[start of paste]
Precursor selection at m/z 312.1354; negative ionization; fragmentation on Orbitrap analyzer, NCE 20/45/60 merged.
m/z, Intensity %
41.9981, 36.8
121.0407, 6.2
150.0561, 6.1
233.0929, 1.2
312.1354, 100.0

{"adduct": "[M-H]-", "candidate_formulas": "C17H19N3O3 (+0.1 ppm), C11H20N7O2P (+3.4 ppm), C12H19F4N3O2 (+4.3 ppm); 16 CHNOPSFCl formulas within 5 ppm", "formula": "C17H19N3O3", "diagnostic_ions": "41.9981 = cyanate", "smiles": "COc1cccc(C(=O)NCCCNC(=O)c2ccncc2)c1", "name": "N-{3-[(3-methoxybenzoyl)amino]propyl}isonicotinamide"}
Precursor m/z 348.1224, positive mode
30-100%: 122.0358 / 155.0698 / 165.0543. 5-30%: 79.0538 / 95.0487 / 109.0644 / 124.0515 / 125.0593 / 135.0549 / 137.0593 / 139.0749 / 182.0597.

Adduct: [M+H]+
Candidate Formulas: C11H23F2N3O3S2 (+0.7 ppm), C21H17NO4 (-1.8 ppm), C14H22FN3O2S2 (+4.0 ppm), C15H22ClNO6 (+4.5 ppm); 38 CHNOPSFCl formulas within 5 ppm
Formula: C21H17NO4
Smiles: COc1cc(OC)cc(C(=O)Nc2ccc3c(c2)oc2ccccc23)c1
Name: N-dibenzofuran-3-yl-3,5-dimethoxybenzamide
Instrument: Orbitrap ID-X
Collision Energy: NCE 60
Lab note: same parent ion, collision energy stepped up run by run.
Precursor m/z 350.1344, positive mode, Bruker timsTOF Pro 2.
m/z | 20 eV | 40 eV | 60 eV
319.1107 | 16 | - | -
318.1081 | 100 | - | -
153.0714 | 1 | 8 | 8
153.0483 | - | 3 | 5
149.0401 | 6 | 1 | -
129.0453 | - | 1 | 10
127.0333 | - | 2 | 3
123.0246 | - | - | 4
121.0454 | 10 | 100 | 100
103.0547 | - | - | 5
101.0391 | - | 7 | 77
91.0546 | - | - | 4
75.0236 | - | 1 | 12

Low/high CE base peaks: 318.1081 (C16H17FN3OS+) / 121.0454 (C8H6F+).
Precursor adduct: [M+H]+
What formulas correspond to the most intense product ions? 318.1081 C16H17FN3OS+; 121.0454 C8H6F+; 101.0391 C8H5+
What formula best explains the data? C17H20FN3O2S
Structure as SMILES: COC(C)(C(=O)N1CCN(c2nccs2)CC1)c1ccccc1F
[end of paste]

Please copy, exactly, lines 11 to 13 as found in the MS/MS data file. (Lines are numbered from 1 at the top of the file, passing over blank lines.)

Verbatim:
Adduct: [M+H]+
Candidate Formulas: C11H23F2N3O3S2 (+0.7 ppm), C21H17NO4 (-1.8 ppm), C14H22FN3O2S2 (+4.0 ppm), C15H22ClNO6 (+4.5 ppm); 38 CHNOPSFCl formulas within 5 ppm
Formula: C21H17NO4